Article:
DeBeers and the International Gemological Institute are worried about the effects of the film this holiday season. A new Web site opened by an industry group, diamondfacts.org, seeks to educate the masses about the current state of conflict diamonds, which are mined in war-torn nations and sold to finance violence.,The release of Blood Diamond has the diamond industry scared.
DeBeers and the International Gemological Institute are worried about the effects of the film this holiday season. A new Web site opened by an industry group, diamondfacts.org, seeks to educate the masses about the current state of conflict diamonds, which are mined in war-torn nations and sold to finance violence.
But concentrating on the movie's message about the diamond industry is irrelevant.
While narcissistic smuggler Danny Archer (Leonardo DiCaprio), loyal fisherman Solomon Vandy (Djimon Hounsou) and good-intentioned reporter Maddy Bowen (Jennifer Connelly) are pulled together by a diamond, focusing on the political message would not only deteriorate the film's historical significance, but also the terrific performances by the three lead characters.
Director Edward Zwick acknowledges that his primary concern was to make an entertaining and moving film that tells the truth about events that occurred in 1999. Any awareness raised is a nice side effect, but unintentional.
"It is my job as a filmmaker to tell the truth about events," Zwick said in a phone interview with Beacon. "It's not my job to promote [the diamond industry's] image through our filmmaking."
The film begins by diving right into action, and soon we see a clear pattern that continues throughout: moments of calm and quiet turn to sudden bursts of vicious violence in the civil war of Sierra Leone.
In the first 15 minutes, Vandy is ripped from his family and forced to sift for diamonds, Bowen tries to sexually charm information out of Archer, who gets caught smuggling diamonds over the border. Meanwhile, the world's leaders sit back and discuss the impact on conflict diamonds at a G8 conference.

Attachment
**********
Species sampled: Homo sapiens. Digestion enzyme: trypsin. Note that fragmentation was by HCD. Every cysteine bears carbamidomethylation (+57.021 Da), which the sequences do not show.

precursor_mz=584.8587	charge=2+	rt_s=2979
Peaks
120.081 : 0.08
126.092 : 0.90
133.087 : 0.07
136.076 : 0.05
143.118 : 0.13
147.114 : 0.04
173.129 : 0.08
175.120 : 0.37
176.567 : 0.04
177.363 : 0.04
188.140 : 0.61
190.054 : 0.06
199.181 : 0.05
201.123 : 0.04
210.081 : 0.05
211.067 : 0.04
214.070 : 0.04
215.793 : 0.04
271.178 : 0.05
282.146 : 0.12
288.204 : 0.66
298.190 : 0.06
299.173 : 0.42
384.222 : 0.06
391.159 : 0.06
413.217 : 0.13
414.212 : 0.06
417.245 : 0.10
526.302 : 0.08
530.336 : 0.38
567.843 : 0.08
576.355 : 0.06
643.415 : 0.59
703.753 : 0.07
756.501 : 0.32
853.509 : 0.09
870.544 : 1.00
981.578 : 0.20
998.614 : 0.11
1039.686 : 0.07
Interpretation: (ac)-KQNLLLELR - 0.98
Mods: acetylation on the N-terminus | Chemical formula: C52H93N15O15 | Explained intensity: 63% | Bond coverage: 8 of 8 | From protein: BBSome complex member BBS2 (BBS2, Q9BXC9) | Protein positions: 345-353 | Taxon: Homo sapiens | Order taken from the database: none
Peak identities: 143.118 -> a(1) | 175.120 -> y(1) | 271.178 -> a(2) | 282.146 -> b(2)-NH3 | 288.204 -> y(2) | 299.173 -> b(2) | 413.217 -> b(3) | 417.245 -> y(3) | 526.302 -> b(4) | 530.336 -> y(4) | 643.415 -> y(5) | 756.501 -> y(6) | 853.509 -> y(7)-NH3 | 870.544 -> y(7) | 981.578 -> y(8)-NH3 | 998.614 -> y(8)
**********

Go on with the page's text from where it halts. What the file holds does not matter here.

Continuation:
When self-serving Archer learns that Vandy has found (and hidden) a rare pink diamond, Archer convinces Bowen he is not only trying to help Vandy find his family, but he can get her hard facts for her story. A three-way parasitic relationship is born, and thus begins the long journey through Africa's unpredictable terrain.
Archer's selfish and detestable character is a great complement to Vandy's devotion to his family and his sweet nature. At one point, Vandy asks Archer if he is married or has kids. Archer says he doesn't, and Vandy asks if that is what Archer plans on doing once he gets the diamond. Archer says probably not, and Vandy doesn't get it. As different as their motives and intentions are, each character's personality is equally as explosive. Both endure fits of rage, including an intense fist fight between the two.
Hounsou has the most electrifying performance, managing to make you scared, cry, sympathize and laugh through very few lines and many facial expressions. He puts his heart into a role that is made for him.
Bowen and Archer's relationship arises more from desperation than romance. The tension between the two matches the movie's overall anxiety. At moments, it seems a bit strained, but the main idea is clear: the "love" story is not the predominant interest here.
One of the film's more poignant moments is when Vandy's beloved and only son Dia is taken by soldiers and brainwashed into becoming a loyal rebel. Watching a nine-year-old shoot mothers and children is horrifying, and Zwick does a great job making the sweet and intelligent. It's these types of scenes that stick with you: a truck pulling along a dead body, rebels partying amongst the dead and pouring liquor over them, an entire country compacted into one refugee camp, all giving very vivid images of a life Americans aren't familiar with.
Ten years ago when these events were actually happening, DiCaprio was charming us with his boyish looks and charismatic roles. In probably the most unlikable character he has portrayed in his career, it is clear to see how far he has come along.
"Playing a character that is so opportunistic and narcissistic, I didn't agree with so many of the character's choices, and that's a hard role to play, especially when you are in Africa and can actually see the effects," he said in a phone interview with The Beacon.
The complexity, selfishness, and anger are sides we haven't seen in him-at least not all at once. Focusing only on his performance in this film is impossible. He is clearly part of a tandem with Hounsou, and much more enjoyable to watch when he is in a scene with either him or Connelly.
As for the unintentional political message-well, you may not rush out to buy a diamond any time soon.